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CREW Diffuse Pollution Management Project

Funding Body

Scottish Government Centre for Expertise for Waters (CREW)

Author

Vinten, A., Oliver, D,, Martin-Ortega, J., Christen, B., Jackson-Blake, L and MacLeod, C

Project Objectives

The aims of the day were to update available data on the effectiveness of existing measures, to review strategies for assessing effectiveness and uptake of measures and to identify potential measures that could be supported in Scotland in the future.

Why relevant to improve implementation and uptake of water quality measures

The workshop allowed the group to debate issues that could maximise compliance opportunities and communication of win-win messages to farming communities. In particular the workshop focussed on trying to identify awareness raising options/engagement methods that would target farming communities who were less receptive to previous awareness raising campaigns. The workshops also helped to raise awareness of diffuse source pollution.

Method

Two parallel workshops were held. Workshop A aimed to identify impact indicators for measures that affect water quality, with a focus on those funded by the Scottish Government Rural Priorities fund. Workshop B aimed to develop effective approaches to achieving compliance with diffuse pollution regulations, with a focus on the General Binding Rules through evaluating current approaches to farmer engagement. A field visit to the Lunan Diffuse Pollution Monitoring Catchment (DPMC) was arranged for the following day to familiarise stakeholders with a variety of regulatory, funded and voluntary measures going on in this catchment.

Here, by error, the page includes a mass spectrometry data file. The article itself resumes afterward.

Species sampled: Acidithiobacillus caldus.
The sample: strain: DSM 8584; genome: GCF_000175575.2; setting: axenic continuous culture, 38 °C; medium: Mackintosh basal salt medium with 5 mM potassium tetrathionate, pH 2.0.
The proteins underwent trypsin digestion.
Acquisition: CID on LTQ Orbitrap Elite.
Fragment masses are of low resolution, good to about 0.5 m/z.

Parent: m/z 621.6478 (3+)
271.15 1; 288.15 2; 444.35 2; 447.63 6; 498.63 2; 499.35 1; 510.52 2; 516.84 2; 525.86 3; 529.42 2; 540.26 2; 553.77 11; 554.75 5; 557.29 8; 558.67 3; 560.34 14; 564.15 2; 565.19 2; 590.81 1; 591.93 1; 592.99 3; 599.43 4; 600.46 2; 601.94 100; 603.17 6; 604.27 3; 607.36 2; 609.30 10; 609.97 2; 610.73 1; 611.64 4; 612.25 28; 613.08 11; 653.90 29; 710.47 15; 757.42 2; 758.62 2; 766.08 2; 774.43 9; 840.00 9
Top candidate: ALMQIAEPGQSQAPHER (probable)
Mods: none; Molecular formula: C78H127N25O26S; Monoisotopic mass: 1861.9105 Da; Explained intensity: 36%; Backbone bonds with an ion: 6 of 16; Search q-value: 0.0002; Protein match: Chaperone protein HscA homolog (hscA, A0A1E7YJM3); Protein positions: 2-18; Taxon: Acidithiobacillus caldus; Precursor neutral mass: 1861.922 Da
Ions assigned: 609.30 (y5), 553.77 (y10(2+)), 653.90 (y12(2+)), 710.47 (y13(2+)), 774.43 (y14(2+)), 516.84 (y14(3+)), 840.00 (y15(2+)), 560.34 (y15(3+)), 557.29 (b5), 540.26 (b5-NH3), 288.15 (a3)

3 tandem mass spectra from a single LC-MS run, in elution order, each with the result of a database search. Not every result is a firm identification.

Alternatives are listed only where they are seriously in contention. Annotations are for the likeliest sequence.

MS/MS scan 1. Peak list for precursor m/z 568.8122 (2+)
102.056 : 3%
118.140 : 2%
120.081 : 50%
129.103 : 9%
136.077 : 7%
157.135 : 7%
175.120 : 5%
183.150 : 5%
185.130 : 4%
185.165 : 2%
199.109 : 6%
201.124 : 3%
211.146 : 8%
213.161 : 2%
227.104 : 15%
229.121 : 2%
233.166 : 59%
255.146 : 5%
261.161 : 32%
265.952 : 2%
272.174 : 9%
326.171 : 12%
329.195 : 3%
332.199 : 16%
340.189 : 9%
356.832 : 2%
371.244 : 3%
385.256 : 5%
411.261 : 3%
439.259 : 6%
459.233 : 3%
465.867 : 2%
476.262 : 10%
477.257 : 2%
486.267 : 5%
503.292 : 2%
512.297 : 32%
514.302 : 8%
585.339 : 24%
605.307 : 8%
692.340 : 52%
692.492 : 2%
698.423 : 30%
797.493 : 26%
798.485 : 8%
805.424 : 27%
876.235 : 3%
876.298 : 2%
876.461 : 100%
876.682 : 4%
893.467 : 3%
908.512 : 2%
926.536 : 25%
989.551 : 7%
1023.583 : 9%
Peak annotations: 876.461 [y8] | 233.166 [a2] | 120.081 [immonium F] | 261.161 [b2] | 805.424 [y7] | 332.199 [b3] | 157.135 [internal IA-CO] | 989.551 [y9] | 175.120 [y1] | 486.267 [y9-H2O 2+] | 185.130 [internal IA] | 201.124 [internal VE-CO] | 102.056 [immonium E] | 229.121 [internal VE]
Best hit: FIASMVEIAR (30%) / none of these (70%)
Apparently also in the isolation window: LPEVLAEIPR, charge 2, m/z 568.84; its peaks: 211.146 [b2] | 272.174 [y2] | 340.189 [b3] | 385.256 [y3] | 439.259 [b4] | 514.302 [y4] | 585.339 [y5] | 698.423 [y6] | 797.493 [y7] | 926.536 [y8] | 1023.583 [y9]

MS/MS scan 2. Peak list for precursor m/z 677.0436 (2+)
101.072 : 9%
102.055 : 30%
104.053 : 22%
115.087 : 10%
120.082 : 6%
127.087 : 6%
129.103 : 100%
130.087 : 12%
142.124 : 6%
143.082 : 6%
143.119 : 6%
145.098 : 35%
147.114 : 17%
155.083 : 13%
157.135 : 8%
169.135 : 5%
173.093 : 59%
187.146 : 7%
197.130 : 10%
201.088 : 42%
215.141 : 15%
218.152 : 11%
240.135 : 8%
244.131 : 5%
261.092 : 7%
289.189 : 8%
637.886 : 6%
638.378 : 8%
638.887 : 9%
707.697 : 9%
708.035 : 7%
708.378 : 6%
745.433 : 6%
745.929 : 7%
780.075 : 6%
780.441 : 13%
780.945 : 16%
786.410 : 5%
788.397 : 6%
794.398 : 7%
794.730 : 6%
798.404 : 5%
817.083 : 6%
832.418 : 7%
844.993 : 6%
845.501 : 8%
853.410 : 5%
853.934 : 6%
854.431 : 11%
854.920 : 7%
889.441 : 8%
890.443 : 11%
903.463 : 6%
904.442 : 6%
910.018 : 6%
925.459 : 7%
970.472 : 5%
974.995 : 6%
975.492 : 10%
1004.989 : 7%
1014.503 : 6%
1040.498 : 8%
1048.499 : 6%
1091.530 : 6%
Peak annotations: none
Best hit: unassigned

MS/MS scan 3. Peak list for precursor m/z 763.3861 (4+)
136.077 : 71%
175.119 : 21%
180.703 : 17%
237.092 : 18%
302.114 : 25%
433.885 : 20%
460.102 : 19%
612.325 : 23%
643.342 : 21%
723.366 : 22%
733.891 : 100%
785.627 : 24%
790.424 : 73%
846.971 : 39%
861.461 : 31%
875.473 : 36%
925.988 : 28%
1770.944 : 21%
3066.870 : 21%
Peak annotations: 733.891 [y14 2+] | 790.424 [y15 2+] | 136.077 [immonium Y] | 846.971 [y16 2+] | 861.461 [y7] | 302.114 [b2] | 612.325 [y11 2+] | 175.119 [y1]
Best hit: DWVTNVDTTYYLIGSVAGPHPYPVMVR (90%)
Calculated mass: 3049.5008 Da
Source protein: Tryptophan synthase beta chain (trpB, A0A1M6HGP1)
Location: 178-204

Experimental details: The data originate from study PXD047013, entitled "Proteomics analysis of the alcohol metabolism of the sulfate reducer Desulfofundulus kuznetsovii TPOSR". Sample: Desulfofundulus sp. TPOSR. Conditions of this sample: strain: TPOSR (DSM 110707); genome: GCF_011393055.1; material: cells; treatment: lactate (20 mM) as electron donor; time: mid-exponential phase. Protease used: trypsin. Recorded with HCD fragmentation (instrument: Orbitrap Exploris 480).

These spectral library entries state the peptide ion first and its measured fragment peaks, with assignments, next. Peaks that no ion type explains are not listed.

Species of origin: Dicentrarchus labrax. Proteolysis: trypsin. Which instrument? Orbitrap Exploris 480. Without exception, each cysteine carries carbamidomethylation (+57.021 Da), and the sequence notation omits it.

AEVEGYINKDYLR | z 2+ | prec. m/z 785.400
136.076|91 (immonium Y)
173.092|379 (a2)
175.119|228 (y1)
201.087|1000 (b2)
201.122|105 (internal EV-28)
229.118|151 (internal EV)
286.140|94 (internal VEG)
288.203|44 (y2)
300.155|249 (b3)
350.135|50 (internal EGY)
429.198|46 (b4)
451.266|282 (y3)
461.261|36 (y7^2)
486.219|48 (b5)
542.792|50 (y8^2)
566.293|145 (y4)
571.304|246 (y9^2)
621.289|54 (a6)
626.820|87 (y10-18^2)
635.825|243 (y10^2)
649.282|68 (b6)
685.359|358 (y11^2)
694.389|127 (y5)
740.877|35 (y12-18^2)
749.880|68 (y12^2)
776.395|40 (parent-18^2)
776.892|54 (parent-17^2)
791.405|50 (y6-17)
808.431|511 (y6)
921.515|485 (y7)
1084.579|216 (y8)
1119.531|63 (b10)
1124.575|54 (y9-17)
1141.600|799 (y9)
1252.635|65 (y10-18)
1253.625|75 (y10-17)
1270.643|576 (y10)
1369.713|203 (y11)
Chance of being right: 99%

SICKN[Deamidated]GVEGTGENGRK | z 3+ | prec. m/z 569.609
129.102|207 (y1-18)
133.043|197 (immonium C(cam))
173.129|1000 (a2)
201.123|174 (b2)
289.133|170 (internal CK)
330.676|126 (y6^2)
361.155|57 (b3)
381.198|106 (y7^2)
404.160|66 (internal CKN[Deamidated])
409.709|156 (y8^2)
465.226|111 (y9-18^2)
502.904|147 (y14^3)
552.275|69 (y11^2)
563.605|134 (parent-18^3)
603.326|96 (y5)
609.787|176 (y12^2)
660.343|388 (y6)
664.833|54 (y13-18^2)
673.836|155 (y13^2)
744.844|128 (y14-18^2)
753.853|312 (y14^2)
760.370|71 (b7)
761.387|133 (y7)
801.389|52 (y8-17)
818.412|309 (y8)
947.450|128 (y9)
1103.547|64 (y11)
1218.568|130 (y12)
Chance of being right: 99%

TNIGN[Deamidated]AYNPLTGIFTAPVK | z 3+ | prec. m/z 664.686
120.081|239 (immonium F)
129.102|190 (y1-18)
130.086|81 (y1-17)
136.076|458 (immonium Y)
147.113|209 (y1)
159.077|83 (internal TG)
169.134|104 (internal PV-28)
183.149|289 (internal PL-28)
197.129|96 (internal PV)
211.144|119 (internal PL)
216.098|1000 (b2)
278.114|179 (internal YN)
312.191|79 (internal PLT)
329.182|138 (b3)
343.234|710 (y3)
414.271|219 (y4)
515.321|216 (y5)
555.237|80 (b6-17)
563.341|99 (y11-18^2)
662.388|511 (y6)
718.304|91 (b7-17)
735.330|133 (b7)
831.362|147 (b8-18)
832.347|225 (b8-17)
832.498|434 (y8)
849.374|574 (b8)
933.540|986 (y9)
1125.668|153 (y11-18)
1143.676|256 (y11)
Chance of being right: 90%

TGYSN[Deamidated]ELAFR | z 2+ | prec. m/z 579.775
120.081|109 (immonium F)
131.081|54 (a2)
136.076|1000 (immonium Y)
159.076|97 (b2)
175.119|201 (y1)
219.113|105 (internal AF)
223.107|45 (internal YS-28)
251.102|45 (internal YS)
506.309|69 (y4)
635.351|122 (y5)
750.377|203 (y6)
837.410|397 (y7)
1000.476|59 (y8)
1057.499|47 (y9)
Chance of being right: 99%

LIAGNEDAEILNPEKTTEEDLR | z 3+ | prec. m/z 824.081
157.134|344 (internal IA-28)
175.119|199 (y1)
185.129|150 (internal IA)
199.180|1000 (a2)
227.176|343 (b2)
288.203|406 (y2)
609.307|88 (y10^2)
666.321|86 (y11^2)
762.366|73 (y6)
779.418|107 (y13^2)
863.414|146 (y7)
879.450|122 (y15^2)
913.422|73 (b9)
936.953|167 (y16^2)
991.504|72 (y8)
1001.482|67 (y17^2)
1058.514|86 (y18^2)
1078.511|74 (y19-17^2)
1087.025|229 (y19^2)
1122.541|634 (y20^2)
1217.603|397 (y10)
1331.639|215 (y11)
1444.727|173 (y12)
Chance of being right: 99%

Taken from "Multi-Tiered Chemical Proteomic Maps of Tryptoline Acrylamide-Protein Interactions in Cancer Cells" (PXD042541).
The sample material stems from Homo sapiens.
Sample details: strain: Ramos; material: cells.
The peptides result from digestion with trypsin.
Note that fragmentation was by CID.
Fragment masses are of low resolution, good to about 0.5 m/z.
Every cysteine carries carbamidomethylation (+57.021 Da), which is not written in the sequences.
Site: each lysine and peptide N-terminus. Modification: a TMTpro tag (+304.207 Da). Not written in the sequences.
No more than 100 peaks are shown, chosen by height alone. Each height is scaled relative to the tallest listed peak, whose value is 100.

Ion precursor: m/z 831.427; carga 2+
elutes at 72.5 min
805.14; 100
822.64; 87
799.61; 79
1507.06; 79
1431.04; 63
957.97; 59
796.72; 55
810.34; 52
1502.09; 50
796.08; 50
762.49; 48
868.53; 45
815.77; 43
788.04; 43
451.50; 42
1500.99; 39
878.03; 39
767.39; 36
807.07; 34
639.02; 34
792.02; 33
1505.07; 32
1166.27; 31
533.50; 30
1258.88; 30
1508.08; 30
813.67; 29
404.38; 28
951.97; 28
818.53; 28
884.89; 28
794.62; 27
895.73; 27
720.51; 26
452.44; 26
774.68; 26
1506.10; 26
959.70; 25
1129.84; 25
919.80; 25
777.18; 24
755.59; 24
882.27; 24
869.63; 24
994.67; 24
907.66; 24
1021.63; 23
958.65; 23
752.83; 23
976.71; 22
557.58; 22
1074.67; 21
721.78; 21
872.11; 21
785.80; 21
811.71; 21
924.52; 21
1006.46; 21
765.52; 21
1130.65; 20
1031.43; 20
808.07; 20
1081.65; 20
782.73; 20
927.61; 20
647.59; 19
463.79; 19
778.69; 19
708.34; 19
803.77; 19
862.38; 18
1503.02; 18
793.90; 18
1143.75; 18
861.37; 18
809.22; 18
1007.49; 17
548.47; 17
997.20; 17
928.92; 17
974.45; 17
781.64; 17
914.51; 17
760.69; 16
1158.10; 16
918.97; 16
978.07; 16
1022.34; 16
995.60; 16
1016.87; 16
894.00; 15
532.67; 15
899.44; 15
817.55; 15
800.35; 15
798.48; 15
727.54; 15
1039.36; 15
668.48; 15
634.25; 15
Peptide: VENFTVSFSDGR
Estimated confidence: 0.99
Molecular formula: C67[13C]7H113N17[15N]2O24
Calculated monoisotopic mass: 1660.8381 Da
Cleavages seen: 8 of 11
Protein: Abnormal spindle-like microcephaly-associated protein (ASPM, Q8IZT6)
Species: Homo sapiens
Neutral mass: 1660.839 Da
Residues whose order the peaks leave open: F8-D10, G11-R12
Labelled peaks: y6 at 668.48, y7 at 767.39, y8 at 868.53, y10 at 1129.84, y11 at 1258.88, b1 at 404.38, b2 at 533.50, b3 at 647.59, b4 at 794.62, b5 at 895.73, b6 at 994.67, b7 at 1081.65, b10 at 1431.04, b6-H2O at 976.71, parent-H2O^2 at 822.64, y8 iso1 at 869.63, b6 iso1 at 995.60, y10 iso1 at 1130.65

Key Results

Measures most regarded as cost-effective for improving water quality are (in this order):

  • Water margins for diffuse pollution, retention of winter stubbles, livestock tracks and gates and management of wetlands.
  • The capacity of the measures to provide multiple benefits is a key argument for their consideration.
  • Diffuse pollution needs to be integrated with other ecosystem services and the balance between them for food, energy and water security.
  • There seems to be a clear mind-set that it was often more beneficial to farming communities to wait a while and apply for future benefits rather than achieve multiple benefits in a single transaction.
  • Demonstration farms are very beneficial in cementing ideas about compliance, and in endorsement by a group community.
  • Farmer-to-farmer communication is very effective and can help convince older generation farmers to consider alternative approaches, especially if younger farmers are advocating changes in management.
  • Farmers prefer 1-on-1 advice (important that it’s the right person) but focus farms may be more useful for delivering key advice about practices. Thus a coupled 1-to-1 service and focus farm approach is considered appropriate
  • Increased communication with communities out with the priority catchments (demonstration events etc. within the priority catchments) to encourage participation of farming communities

Year

2011

Contact Information

Andy Vinten (Andy.vinten@hutton.ac.uk)

More Information
 

Project Information
Project Type: 
Active Project

Research

Areas of Interest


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